We are fortunate and highly privileged in relation to our ancestors, and owing to their insane labor that gave us enough surplus, that people like me (and some of you) can support themselves by working inside, in the soft, without having to root, hog or die. But that’s a rare situation, and an amazing one.
And one btw that will be forever lost if the idiots who think any work is wrong and they’re here on an extended vacay become a majority.
And I don’t want to hear it either, that inventing the electrical light made people work more. Grandma mended clothes by oil lamp, which can’t have been good for her eyesight. So did every other woman, because clothes were expensive, because machines were not that great and didn’t produce as much as we do now.
So, if you want to work inside and in the soft, set your mind to it that it’s going to be a lot of relentless work. Oh, not as much as your grandmother did. Not as much as her grandmother did, for sure. And it’s inside, and in the soft, and you have machines.
But you have to learn your trade, which means reading and analyzing what you read. (I’d read countless hours a day since the age of four, and yet my mind was virgin of structure, until I diagrammed plots. And I had no clue of the tricks of presenting a character well or badly until I studied that too. And let me tell you that you could do a lot worse than read Dwight Swain’s Techniques of the Selling Writer. Then study it. It will help. I promise.)
And then you have to practice, practice, practice.
Yeah, that might mean sleeping five hours a night, for a while. I really don’t advise two hours. Though I assume that’s what Larry Correia did, when he was working full time, looking after small kids, and writing his first book. Yes, he got “lucky” with his first book. But from what I understand that “luck” was the result of working hundreds and hundreds of hours on his craft. Uphill. Both ways. Let me quote another bestseller friend on that “The harder I work, the luckier I get.”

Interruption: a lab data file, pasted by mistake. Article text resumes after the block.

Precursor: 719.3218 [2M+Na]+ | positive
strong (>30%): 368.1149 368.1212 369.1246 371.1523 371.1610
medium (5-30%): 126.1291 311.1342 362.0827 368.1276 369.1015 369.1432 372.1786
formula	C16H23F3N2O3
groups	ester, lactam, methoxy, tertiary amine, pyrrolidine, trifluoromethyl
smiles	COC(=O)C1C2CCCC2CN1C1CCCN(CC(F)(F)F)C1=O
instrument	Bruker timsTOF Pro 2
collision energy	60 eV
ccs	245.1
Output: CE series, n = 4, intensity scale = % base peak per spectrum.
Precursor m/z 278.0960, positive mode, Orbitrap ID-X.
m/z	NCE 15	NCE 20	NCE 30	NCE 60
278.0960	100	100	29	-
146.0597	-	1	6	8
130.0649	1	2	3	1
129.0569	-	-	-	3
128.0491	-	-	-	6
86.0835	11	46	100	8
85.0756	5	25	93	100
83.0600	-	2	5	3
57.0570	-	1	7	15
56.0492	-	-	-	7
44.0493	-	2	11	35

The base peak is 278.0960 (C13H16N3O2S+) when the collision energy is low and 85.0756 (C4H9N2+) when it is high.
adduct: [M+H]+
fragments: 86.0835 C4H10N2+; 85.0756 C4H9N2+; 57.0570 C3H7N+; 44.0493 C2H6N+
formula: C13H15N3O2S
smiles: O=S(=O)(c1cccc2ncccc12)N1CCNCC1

Which is true. And if you don’t put in the work, amazingly, luck never hits.
Now, you can put in the work and never get it back — talk to Dave Freer and me at times — but at least you make enough to survive, and if you’re still alive you might still get lucky.
And yes, indie means working just as hard at writing and, as Amanda Green talks about in her posts all the time, studying the trends, the new ways to do things, the covers, the–
What? You think trad is easier? Good Lord. You’re a sheep, waiting to be fleeced. In trad you have to do the writing, study the trends, study the editors, figure out which house steals less, (they all steal. And a lot of it, honestly is through tradition and incompetence, but where do you think those political graft advances come from?) get stuck with whatever cover they give you and be ready to promote, promote, promote, for which you need to know the market.
You’re human. You’re born to strife and work.
Maybe there is a sweet ever after, by and by. I don’t know. I am a believer, but I’m not good at imagining eternal life. What would you do with it? If everything is perfect, why be there?
Humans work. That’s what we do.
Everyone I know who is miserable and makes other miserable is like the person above, drifting through life, wanting to get away with doing nothing.
A life is an awful thing to waste. Don’t let that be you.